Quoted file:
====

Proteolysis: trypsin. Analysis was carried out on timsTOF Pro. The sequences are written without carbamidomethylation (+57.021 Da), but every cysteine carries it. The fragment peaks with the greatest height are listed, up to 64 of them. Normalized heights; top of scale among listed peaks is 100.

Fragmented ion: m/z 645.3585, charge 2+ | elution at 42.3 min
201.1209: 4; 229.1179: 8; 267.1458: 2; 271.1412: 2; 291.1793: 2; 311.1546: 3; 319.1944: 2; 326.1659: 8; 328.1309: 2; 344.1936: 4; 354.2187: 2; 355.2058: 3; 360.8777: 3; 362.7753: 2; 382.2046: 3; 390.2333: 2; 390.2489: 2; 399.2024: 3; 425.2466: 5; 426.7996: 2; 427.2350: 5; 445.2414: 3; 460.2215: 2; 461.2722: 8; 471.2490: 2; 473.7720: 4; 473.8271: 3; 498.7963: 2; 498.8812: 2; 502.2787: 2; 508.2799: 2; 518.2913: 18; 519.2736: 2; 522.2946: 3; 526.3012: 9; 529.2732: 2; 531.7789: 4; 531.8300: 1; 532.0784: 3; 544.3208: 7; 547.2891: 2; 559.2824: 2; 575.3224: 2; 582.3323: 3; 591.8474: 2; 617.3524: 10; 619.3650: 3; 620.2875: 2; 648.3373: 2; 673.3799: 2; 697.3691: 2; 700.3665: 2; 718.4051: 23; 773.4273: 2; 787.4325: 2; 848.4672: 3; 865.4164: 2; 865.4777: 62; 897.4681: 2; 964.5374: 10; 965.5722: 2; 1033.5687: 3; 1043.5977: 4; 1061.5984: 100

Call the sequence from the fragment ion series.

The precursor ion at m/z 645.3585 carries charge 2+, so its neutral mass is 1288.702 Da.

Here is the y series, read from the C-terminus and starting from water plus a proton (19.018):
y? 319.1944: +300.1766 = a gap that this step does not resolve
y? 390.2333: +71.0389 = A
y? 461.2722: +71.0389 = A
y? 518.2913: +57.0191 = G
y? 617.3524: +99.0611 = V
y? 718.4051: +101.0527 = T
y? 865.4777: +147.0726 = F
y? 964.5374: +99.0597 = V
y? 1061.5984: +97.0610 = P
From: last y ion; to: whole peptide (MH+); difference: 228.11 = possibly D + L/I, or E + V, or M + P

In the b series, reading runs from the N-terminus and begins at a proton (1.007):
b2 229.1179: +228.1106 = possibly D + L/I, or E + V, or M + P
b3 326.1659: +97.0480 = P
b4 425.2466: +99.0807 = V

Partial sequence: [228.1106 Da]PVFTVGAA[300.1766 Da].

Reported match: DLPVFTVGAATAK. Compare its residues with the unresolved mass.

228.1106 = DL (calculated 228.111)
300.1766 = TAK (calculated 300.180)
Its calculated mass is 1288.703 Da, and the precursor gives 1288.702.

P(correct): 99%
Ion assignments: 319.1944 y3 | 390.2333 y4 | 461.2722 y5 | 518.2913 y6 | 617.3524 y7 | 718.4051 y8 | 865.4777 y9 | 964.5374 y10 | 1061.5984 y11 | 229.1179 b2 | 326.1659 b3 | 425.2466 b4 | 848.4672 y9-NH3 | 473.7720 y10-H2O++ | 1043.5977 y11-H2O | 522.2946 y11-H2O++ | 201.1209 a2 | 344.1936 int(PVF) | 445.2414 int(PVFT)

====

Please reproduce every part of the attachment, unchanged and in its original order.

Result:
Proteolysis: trypsin. Analysis was carried out on timsTOF Pro. The sequences are written without carbamidomethylation (+57.021 Da), but every cysteine carries it. The fragment peaks with the greatest height are listed, up to 64 of them. Normalized heights; top of scale among listed peaks is 100.

Fragmented ion: m/z 645.3585, charge 2+ | elution at 42.3 min
201.1209: 4; 229.1179: 8; 267.1458: 2; 271.1412: 2; 291.1793: 2; 311.1546: 3; 319.1944: 2; 326.1659: 8; 328.1309: 2; 344.1936: 4; 354.2187: 2; 355.2058: 3; 360.8777: 3; 362.7753: 2; 382.2046: 3; 390.2333: 2; 390.2489: 2; 399.2024: 3; 425.2466: 5; 426.7996: 2; 427.2350: 5; 445.2414: 3; 460.2215: 2; 461.2722: 8; 471.2490: 2; 473.7720: 4; 473.8271: 3; 498.7963: 2; 498.8812: 2; 502.2787: 2; 508.2799: 2; 518.2913: 18; 519.2736: 2; 522.2946: 3; 526.3012: 9; 529.2732: 2; 531.7789: 4; 531.8300: 1; 532.0784: 3; 544.3208: 7; 547.2891: 2; 559.2824: 2; 575.3224: 2; 582.3323: 3; 591.8474: 2; 617.3524: 10; 619.3650: 3; 620.2875: 2; 648.3373: 2; 673.3799: 2; 697.3691: 2; 700.3665: 2; 718.4051: 23; 773.4273: 2; 787.4325: 2; 848.4672: 3; 865.4164: 2; 865.4777: 62; 897.4681: 2; 964.5374: 10; 965.5722: 2; 1033.5687: 3; 1043.5977: 4; 1061.5984: 100

Call the sequence from the fragment ion series.

The precursor ion at m/z 645.3585 carries charge 2+, so its neutral mass is 1288.702 Da.

Here is the y series, read from the C-terminus and starting from water plus a proton (19.018):
y? 319.1944: +300.1766 = a gap that this step does not resolve
y? 390.2333: +71.0389 = A
y? 461.2722: +71.0389 = A
y? 518.2913: +57.0191 = G
y? 617.3524: +99.0611 = V
y? 718.4051: +101.0527 = T
y? 865.4777: +147.0726 = F
y? 964.5374: +99.0597 = V
y? 1061.5984: +97.0610 = P
From: last y ion; to: whole peptide (MH+); difference: 228.11 = possibly D + L/I, or E + V, or M + P

In the b series, reading runs from the N-terminus and begins at a proton (1.007):
b2 229.1179: +228.1106 = possibly D + L/I, or E + V, or M + P
b3 326.1659: +97.0480 = P
b4 425.2466: +99.0807 = V

Partial sequence: [228.1106 Da]PVFTVGAA[300.1766 Da].

Reported match: DLPVFTVGAATAK. Compare its residues with the unresolved mass.

228.1106 = DL (calculated 228.111)
300.1766 = TAK (calculated 300.180)
Its calculated mass is 1288.703 Da, and the precursor gives 1288.702.

P(correct): 99%
Ion assignments: 319.1944 y3 | 390.2333 y4 | 461.2722 y5 | 518.2913 y6 | 617.3524 y7 | 718.4051 y8 | 865.4777 y9 | 964.5374 y10 | 1061.5984 y11 | 229.1179 b2 | 326.1659 b3 | 425.2466 b4 | 848.4672 y9-NH3 | 473.7720 y10-H2O++ | 1043.5977 y11-H2O | 522.2946 y11-H2O++ | 201.1209 a2 | 344.1936 int(PVF) | 445.2414 int(PVFT)